Launching a startup is hard, and having the wrong co-founder at your side can compound your problems. Yet, launching with an A+ co-founder can help to excel your growth.
As with many things, there are usually two sides. Let's look at the advantages and the disadvantages of having a co-founder for your startup.
Let’s start with the positives.
Two Skill Sets are Better Than One
One of the biggest advantages to having a co-founder is that you are both bringing specific skill sets to the table.
Having a partner by your side means you’ve got double the skills. It also means everything doesn’t have to rest solely on your shoulders.
When you have a co-founder, you can concentrate on the projects you enjoy.
Strengths are Highlighted
A co-founder is a partner with strengths that can offset your weaknesses and vice versa.
For example, if your first love is marketing, you can hone in on this part of your startup, while perhaps your co-founder is good at accounting and can focus on the finances.
This leads to a happier work environment and a great way to manage time and work flow.
Breaks are Easier to Come By
Let’s say you’ve been putting in 60-hour work weeks all month trying to get a marketing campaign off the ground, and now you need a break.
If you have a co-founder, you can take a real break knowing that someone is running the show.
Having a good partnership means you each get some downtime when you need it.
Leadership is More Effective
Startups with more than one founder can offer a diverse leadership perspective.
For example, if one founder is a woman and the other is a man, each person comes with their own background and experiences. Or, perhaps one partner is around 30, while the other partner is in his 50s – again these differences can benefit your startup in the long run.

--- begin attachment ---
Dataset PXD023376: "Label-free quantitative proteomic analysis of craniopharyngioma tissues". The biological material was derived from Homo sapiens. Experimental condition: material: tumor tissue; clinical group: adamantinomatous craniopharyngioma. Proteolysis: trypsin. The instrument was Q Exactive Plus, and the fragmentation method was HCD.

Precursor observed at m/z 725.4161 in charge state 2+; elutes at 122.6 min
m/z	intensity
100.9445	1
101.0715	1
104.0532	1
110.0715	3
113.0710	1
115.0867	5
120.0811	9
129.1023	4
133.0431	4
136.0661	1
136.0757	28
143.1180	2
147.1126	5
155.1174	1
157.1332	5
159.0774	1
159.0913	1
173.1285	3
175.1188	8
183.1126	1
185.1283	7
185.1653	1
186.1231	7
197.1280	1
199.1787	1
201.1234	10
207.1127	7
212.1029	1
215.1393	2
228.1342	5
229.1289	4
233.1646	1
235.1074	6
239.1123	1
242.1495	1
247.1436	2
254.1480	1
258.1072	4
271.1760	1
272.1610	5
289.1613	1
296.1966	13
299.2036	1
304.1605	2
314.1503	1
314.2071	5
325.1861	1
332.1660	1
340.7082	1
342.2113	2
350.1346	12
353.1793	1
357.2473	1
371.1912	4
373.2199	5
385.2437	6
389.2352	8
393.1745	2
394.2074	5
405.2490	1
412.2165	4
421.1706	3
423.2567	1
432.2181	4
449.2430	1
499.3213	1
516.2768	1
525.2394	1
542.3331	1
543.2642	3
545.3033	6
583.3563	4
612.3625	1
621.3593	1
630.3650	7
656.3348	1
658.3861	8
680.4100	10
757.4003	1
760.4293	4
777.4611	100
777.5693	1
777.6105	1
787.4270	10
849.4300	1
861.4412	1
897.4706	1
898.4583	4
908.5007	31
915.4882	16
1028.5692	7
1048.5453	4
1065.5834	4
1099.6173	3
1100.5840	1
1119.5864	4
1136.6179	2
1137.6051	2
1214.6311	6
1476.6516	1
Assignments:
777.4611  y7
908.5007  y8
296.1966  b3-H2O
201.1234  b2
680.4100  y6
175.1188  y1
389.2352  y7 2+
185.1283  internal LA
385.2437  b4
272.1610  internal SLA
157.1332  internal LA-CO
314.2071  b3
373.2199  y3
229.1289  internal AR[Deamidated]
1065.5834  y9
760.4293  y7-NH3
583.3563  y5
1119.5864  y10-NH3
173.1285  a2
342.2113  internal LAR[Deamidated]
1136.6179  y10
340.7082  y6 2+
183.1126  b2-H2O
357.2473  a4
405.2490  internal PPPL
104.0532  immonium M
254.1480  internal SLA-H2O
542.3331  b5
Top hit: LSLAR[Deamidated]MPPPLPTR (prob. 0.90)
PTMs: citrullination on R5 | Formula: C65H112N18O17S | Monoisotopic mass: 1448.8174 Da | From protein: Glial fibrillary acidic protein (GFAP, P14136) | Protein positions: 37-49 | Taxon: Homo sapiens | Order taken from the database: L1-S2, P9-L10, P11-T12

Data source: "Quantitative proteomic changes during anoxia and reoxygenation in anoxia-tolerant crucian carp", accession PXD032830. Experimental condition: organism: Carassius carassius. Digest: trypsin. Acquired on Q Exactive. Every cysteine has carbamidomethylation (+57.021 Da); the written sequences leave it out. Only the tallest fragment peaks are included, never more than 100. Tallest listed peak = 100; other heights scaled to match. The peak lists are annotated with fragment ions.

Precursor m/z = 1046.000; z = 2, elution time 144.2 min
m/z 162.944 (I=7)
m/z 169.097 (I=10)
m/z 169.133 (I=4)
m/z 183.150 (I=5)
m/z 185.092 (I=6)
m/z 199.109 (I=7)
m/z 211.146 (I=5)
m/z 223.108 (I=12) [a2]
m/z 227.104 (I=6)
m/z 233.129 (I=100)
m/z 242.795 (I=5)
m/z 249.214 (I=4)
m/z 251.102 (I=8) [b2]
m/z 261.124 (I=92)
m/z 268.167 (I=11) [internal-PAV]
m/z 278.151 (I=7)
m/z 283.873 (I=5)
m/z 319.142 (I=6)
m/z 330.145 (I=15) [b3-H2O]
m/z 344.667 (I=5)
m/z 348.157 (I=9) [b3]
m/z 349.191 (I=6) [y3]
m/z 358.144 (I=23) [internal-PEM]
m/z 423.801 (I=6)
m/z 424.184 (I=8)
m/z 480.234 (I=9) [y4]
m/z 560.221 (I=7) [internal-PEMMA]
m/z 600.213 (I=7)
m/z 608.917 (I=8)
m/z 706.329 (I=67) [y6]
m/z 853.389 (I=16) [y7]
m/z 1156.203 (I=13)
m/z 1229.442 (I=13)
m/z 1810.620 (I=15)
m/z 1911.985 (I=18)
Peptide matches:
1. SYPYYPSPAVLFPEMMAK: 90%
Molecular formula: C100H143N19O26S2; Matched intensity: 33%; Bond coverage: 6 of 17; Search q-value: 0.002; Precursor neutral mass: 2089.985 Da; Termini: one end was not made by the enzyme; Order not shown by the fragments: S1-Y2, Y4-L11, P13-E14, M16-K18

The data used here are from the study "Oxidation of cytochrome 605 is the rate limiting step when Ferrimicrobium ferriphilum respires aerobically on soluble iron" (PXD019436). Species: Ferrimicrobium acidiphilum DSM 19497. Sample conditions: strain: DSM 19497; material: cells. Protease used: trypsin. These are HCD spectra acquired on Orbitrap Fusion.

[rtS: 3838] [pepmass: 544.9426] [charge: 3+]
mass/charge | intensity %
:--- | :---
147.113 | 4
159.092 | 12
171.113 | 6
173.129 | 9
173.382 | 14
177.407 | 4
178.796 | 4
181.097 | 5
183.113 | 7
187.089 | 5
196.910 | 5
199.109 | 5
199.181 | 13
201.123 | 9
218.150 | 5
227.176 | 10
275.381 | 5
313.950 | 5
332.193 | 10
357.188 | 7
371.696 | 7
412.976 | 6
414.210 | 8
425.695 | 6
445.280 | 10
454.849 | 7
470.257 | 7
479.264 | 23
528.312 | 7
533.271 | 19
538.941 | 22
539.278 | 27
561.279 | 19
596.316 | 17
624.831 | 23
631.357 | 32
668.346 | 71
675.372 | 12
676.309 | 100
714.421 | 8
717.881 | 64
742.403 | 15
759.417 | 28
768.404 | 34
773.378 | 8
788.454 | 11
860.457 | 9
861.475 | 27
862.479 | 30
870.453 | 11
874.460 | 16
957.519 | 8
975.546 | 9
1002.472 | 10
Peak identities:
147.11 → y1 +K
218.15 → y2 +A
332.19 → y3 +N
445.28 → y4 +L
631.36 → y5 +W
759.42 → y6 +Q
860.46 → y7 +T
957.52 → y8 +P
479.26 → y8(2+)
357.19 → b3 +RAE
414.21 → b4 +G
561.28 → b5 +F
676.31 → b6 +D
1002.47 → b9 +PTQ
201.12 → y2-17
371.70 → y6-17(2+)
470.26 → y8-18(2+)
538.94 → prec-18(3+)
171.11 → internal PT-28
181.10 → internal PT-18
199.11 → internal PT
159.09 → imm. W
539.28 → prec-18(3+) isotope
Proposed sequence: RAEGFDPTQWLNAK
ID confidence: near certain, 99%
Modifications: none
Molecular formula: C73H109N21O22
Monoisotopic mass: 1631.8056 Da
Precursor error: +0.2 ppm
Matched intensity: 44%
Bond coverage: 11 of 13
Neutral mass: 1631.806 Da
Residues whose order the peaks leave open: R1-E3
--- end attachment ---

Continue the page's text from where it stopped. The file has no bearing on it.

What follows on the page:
Two perspectives on leadership can help you manage your staff in a more well-rounded way. You can bounce ideas off each other and make sure you’ve covered all your bases.
Now, let’s look at the disadvantages of having a co-founder for your startup.
Ethics are Compromised
What if your co-founder has a different work ethic? What if your partner feels differently about standards of work and excellence?
If you and your co-founder have different ethics and standards, you are going to have major problems.
Not only will there be tension between the two of you, but it will trickle down to your staff, affecting the success of your startup.
Make sure you know where any potential co-founder stands.
Work Inequities Arise
Another disadvantage and potential for conflict arises when one co-founder feels like he works harder than the other.
This is a problem that can sink the ship. To avoid it, be sure and talk through some scenarios before you solidify your partnership.
In addition, inequities arise when you haven’t spelled out who gets to decide what. Make sure your responsibilities are very clear from the onset.
Splitting things 50/50 can be hard, but it is worth your while to work through any potential conflicts from the beginning so hard feelings don’t fester.
Risky Business Abounds
If one co-founder is a risk-taker and the other one isn’t, this can also be a disadvantage.
Like most conflicts, this one can be prevented with some discussions early on. Make sure you know how risk-prone or risk-averse your co-founder is.
You don’t want to have this problem in the middle of launching your startup.
Are you ready to start your own company? Have you thought about whether or not you want to bring in a co-founder?
Because we don’t want you to fail, we hope our guide offers you some insight into what to look for when considering a co-founder for your startup.
Are you a new startup ready to succeed? Are you looking to get your new business off the ground and watch it rise to success? We are here for you. We can help answer your questions and guide you through the process. Outsource your HR duties, finances, payroll and more to us. Contact Escalon today to get started.
Image: Gili Benita